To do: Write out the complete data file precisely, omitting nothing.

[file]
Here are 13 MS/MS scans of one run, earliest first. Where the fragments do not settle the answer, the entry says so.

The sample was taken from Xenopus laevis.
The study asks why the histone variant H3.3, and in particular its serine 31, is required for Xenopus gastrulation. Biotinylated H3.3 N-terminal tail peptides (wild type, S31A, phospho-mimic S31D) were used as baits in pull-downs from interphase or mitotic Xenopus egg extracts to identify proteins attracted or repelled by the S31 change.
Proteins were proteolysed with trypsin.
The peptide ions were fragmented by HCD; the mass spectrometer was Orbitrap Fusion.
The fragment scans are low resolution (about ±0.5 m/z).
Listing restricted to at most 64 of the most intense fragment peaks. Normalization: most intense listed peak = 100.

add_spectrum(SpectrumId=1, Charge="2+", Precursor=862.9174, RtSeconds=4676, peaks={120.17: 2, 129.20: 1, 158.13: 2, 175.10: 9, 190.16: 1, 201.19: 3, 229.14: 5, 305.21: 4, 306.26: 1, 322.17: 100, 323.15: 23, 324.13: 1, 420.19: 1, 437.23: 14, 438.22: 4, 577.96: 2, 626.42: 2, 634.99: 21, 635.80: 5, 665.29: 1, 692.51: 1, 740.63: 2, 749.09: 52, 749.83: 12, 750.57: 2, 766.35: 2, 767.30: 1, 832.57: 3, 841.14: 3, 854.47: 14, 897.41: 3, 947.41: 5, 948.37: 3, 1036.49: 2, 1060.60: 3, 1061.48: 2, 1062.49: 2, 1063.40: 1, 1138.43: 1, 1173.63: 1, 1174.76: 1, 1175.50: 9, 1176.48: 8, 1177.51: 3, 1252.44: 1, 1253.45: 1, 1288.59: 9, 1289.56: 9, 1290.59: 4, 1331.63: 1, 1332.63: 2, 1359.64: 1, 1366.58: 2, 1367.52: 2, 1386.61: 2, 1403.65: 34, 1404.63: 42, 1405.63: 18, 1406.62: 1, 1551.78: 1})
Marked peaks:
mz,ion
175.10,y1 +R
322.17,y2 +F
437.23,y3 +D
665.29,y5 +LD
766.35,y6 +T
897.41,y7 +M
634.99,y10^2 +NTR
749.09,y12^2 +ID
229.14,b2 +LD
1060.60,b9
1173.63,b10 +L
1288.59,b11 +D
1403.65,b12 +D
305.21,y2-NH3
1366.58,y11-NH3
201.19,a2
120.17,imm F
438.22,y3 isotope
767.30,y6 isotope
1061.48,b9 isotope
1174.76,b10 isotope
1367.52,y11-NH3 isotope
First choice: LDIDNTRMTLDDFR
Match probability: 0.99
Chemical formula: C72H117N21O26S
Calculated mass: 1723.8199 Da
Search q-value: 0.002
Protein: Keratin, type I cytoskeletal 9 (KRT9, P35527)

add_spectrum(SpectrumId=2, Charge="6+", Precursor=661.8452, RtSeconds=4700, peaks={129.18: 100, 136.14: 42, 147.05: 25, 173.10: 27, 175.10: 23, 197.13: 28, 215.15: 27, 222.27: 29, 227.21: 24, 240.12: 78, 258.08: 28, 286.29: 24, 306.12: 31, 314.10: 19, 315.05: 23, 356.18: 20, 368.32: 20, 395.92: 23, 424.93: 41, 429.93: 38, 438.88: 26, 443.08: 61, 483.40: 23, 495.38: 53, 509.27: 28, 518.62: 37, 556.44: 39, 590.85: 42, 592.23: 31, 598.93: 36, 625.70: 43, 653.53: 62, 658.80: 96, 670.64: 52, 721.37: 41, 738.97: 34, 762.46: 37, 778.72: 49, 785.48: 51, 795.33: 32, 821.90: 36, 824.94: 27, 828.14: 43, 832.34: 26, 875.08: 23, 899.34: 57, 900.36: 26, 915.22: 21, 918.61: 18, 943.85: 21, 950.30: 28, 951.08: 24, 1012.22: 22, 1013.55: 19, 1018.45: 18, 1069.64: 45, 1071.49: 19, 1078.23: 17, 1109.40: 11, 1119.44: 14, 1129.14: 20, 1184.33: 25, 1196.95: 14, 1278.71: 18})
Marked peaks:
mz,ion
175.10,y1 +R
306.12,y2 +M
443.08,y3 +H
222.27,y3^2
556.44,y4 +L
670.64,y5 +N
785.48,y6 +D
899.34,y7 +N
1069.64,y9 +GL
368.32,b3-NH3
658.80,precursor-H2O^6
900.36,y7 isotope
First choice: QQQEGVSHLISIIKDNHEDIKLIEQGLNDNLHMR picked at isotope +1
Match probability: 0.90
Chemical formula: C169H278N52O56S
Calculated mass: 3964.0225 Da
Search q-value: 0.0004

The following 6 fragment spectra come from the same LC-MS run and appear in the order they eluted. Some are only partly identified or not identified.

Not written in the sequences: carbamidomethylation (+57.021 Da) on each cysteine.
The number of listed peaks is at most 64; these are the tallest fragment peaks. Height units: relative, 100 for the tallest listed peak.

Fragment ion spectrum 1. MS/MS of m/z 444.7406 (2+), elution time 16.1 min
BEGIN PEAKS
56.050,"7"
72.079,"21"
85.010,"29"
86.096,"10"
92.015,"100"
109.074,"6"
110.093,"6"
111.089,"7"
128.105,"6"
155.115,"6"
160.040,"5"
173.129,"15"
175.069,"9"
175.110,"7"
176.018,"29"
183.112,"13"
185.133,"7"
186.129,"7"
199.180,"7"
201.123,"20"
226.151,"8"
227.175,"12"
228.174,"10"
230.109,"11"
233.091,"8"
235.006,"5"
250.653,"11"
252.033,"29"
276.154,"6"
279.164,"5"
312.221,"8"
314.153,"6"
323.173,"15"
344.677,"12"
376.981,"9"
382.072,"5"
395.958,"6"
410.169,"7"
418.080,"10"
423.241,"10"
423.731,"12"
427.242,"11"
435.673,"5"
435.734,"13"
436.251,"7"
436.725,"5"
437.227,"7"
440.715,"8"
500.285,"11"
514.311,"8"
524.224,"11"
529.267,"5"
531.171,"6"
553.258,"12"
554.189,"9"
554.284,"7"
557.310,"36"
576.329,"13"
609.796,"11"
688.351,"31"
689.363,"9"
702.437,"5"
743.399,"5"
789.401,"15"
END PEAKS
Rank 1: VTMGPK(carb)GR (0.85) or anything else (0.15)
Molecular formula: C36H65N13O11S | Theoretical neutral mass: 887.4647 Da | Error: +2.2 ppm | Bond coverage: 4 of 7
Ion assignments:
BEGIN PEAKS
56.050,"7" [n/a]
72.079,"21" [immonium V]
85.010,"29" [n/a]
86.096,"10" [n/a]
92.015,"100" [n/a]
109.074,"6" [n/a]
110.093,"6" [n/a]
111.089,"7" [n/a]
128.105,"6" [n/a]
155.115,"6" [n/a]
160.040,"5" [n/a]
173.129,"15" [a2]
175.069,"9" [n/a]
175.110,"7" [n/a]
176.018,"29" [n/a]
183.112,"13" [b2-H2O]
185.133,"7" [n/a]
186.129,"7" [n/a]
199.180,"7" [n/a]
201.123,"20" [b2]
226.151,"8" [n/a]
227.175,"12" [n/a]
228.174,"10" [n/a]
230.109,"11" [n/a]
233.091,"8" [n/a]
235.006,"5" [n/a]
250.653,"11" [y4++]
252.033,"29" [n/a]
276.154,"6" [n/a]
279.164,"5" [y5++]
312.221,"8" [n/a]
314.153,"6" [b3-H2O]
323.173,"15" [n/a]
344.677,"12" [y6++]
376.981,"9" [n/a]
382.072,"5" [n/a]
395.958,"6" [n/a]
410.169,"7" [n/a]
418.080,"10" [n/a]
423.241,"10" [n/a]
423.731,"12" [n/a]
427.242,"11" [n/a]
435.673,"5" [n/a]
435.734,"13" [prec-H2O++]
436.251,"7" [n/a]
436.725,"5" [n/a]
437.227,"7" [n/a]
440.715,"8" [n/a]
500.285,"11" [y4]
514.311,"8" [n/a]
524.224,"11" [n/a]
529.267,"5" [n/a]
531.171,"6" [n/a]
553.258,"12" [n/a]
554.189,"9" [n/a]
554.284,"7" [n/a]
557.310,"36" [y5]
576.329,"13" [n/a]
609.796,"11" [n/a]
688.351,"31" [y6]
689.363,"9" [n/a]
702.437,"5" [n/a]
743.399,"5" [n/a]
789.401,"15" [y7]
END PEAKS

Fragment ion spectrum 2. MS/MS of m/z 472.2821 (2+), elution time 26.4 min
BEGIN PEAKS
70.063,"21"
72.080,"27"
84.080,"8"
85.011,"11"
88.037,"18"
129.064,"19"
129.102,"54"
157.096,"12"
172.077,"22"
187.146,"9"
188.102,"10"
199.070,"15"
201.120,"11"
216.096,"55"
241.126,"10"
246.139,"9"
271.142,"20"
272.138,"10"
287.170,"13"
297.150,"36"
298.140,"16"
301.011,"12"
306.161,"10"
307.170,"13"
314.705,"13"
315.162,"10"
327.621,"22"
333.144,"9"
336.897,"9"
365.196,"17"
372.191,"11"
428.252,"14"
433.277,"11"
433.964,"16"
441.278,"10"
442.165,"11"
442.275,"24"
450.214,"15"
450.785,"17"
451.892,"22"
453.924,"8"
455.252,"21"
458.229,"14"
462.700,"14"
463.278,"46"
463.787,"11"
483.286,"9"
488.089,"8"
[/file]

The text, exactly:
Here are 13 MS/MS scans of one run, earliest first. Where the fragments do not settle the answer, the entry says so.

The sample was taken from Xenopus laevis.
The study asks why the histone variant H3.3, and in particular its serine 31, is required for Xenopus gastrulation. Biotinylated H3.3 N-terminal tail peptides (wild type, S31A, phospho-mimic S31D) were used as baits in pull-downs from interphase or mitotic Xenopus egg extracts to identify proteins attracted or repelled by the S31 change.
Proteins were proteolysed with trypsin.
The peptide ions were fragmented by HCD; the mass spectrometer was Orbitrap Fusion.
The fragment scans are low resolution (about ±0.5 m/z).
Listing restricted to at most 64 of the most intense fragment peaks. Normalization: most intense listed peak = 100.

add_spectrum(SpectrumId=1, Charge="2+", Precursor=862.9174, RtSeconds=4676, peaks={120.17: 2, 129.20: 1, 158.13: 2, 175.10: 9, 190.16: 1, 201.19: 3, 229.14: 5, 305.21: 4, 306.26: 1, 322.17: 100, 323.15: 23, 324.13: 1, 420.19: 1, 437.23: 14, 438.22: 4, 577.96: 2, 626.42: 2, 634.99: 21, 635.80: 5, 665.29: 1, 692.51: 1, 740.63: 2, 749.09: 52, 749.83: 12, 750.57: 2, 766.35: 2, 767.30: 1, 832.57: 3, 841.14: 3, 854.47: 14, 897.41: 3, 947.41: 5, 948.37: 3, 1036.49: 2, 1060.60: 3, 1061.48: 2, 1062.49: 2, 1063.40: 1, 1138.43: 1, 1173.63: 1, 1174.76: 1, 1175.50: 9, 1176.48: 8, 1177.51: 3, 1252.44: 1, 1253.45: 1, 1288.59: 9, 1289.56: 9, 1290.59: 4, 1331.63: 1, 1332.63: 2, 1359.64: 1, 1366.58: 2, 1367.52: 2, 1386.61: 2, 1403.65: 34, 1404.63: 42, 1405.63: 18, 1406.62: 1, 1551.78: 1})
Marked peaks:
mz,ion
175.10,y1 +R
322.17,y2 +F
437.23,y3 +D
665.29,y5 +LD
766.35,y6 +T
897.41,y7 +M
634.99,y10^2 +NTR
749.09,y12^2 +ID
229.14,b2 +LD
1060.60,b9
1173.63,b10 +L
1288.59,b11 +D
1403.65,b12 +D
305.21,y2-NH3
1366.58,y11-NH3
201.19,a2
120.17,imm F
438.22,y3 isotope
767.30,y6 isotope
1061.48,b9 isotope
1174.76,b10 isotope
1367.52,y11-NH3 isotope
First choice: LDIDNTRMTLDDFR
Match probability: 0.99
Chemical formula: C72H117N21O26S
Calculated mass: 1723.8199 Da
Search q-value: 0.002
Protein: Keratin, type I cytoskeletal 9 (KRT9, P35527)

add_spectrum(SpectrumId=2, Charge="6+", Precursor=661.8452, RtSeconds=4700, peaks={129.18: 100, 136.14: 42, 147.05: 25, 173.10: 27, 175.10: 23, 197.13: 28, 215.15: 27, 222.27: 29, 227.21: 24, 240.12: 78, 258.08: 28, 286.29: 24, 306.12: 31, 314.10: 19, 315.05: 23, 356.18: 20, 368.32: 20, 395.92: 23, 424.93: 41, 429.93: 38, 438.88: 26, 443.08: 61, 483.40: 23, 495.38: 53, 509.27: 28, 518.62: 37, 556.44: 39, 590.85: 42, 592.23: 31, 598.93: 36, 625.70: 43, 653.53: 62, 658.80: 96, 670.64: 52, 721.37: 41, 738.97: 34, 762.46: 37, 778.72: 49, 785.48: 51, 795.33: 32, 821.90: 36, 824.94: 27, 828.14: 43, 832.34: 26, 875.08: 23, 899.34: 57, 900.36: 26, 915.22: 21, 918.61: 18, 943.85: 21, 950.30: 28, 951.08: 24, 1012.22: 22, 1013.55: 19, 1018.45: 18, 1069.64: 45, 1071.49: 19, 1078.23: 17, 1109.40: 11, 1119.44: 14, 1129.14: 20, 1184.33: 25, 1196.95: 14, 1278.71: 18})
Marked peaks:
mz,ion
175.10,y1 +R
306.12,y2 +M
443.08,y3 +H
222.27,y3^2
556.44,y4 +L
670.64,y5 +N
785.48,y6 +D
899.34,y7 +N
1069.64,y9 +GL
368.32,b3-NH3
658.80,precursor-H2O^6
900.36,y7 isotope
First choice: QQQEGVSHLISIIKDNHEDIKLIEQGLNDNLHMR picked at isotope +1
Match probability: 0.90
Chemical formula: C169H278N52O56S
Calculated mass: 3964.0225 Da
Search q-value: 0.0004

The following 6 fragment spectra come from the same LC-MS run and appear in the order they eluted. Some are only partly identified or not identified.

Not written in the sequences: carbamidomethylation (+57.021 Da) on each cysteine.
The number of listed peaks is at most 64; these are the tallest fragment peaks. Height units: relative, 100 for the tallest listed peak.

Fragment ion spectrum 1. MS/MS of m/z 444.7406 (2+), elution time 16.1 min
BEGIN PEAKS
56.050,"7"
72.079,"21"
85.010,"29"
86.096,"10"
92.015,"100"
109.074,"6"
110.093,"6"
111.089,"7"
128.105,"6"
155.115,"6"
160.040,"5"
173.129,"15"
175.069,"9"
175.110,"7"
176.018,"29"
183.112,"13"
185.133,"7"
186.129,"7"
199.180,"7"
201.123,"20"
226.151,"8"
227.175,"12"
228.174,"10"
230.109,"11"
233.091,"8"
235.006,"5"
250.653,"11"
252.033,"29"
276.154,"6"
279.164,"5"
312.221,"8"
314.153,"6"
323.173,"15"
344.677,"12"
376.981,"9"
382.072,"5"
395.958,"6"
410.169,"7"
418.080,"10"
423.241,"10"
423.731,"12"
427.242,"11"
435.673,"5"
435.734,"13"
436.251,"7"
436.725,"5"
437.227,"7"
440.715,"8"
500.285,"11"
514.311,"8"
524.224,"11"
529.267,"5"
531.171,"6"
553.258,"12"
554.189,"9"
554.284,"7"
557.310,"36"
576.329,"13"
609.796,"11"
688.351,"31"
689.363,"9"
702.437,"5"
743.399,"5"
789.401,"15"
END PEAKS
Rank 1: VTMGPK(carb)GR (0.85) or anything else (0.15)
Molecular formula: C36H65N13O11S | Theoretical neutral mass: 887.4647 Da | Error: +2.2 ppm | Bond coverage: 4 of 7
Ion assignments:
BEGIN PEAKS
56.050,"7" [n/a]
72.079,"21" [immonium V]
85.010,"29" [n/a]
86.096,"10" [n/a]
92.015,"100" [n/a]
109.074,"6" [n/a]
110.093,"6" [n/a]
111.089,"7" [n/a]
128.105,"6" [n/a]
155.115,"6" [n/a]
160.040,"5" [n/a]
173.129,"15" [a2]
175.069,"9" [n/a]
175.110,"7" [n/a]
176.018,"29" [n/a]
183.112,"13" [b2-H2O]
185.133,"7" [n/a]
186.129,"7" [n/a]
199.180,"7" [n/a]
201.123,"20" [b2]
226.151,"8" [n/a]
227.175,"12" [n/a]
228.174,"10" [n/a]
230.109,"11" [n/a]
233.091,"8" [n/a]
235.006,"5" [n/a]
250.653,"11" [y4++]
252.033,"29" [n/a]
276.154,"6" [n/a]
279.164,"5" [y5++]
312.221,"8" [n/a]
314.153,"6" [b3-H2O]
323.173,"15" [n/a]
344.677,"12" [y6++]
376.981,"9" [n/a]
382.072,"5" [n/a]
395.958,"6" [n/a]
410.169,"7" [n/a]
418.080,"10" [n/a]
423.241,"10" [n/a]
423.731,"12" [n/a]
427.242,"11" [n/a]
435.673,"5" [n/a]
435.734,"13" [prec-H2O++]
436.251,"7" [n/a]
436.725,"5" [n/a]
437.227,"7" [n/a]
440.715,"8" [n/a]
500.285,"11" [y4]
514.311,"8" [n/a]
524.224,"11" [n/a]
529.267,"5" [n/a]
531.171,"6" [n/a]
553.258,"12" [n/a]
554.189,"9" [n/a]
554.284,"7" [n/a]
557.310,"36" [y5]
576.329,"13" [n/a]
609.796,"11" [n/a]
688.351,"31" [y6]
689.363,"9" [n/a]
702.437,"5" [n/a]
743.399,"5" [n/a]
789.401,"15" [y7]
END PEAKS

Fragment ion spectrum 2. MS/MS of m/z 472.2821 (2+), elution time 26.4 min
BEGIN PEAKS
70.063,"21"
72.080,"27"
84.080,"8"
85.011,"11"
88.037,"18"
129.064,"19"
129.102,"54"
157.096,"12"
172.077,"22"
187.146,"9"
188.102,"10"
199.070,"15"
201.120,"11"
216.096,"55"
241.126,"10"
246.139,"9"
271.142,"20"
272.138,"10"
287.170,"13"
297.150,"36"
298.140,"16"
301.011,"12"
306.161,"10"
307.170,"13"
314.705,"13"
315.162,"10"
327.621,"22"
333.144,"9"
336.897,"9"
365.196,"17"
372.191,"11"
428.252,"14"
433.277,"11"
433.964,"16"
441.278,"10"
442.165,"11"
442.275,"24"
450.214,"15"
450.785,"17"
451.892,"22"
453.924,"8"
455.252,"21"
458.229,"14"
462.700,"14"
463.278,"46"
463.787,"11"
483.286,"9"
488.089,"8"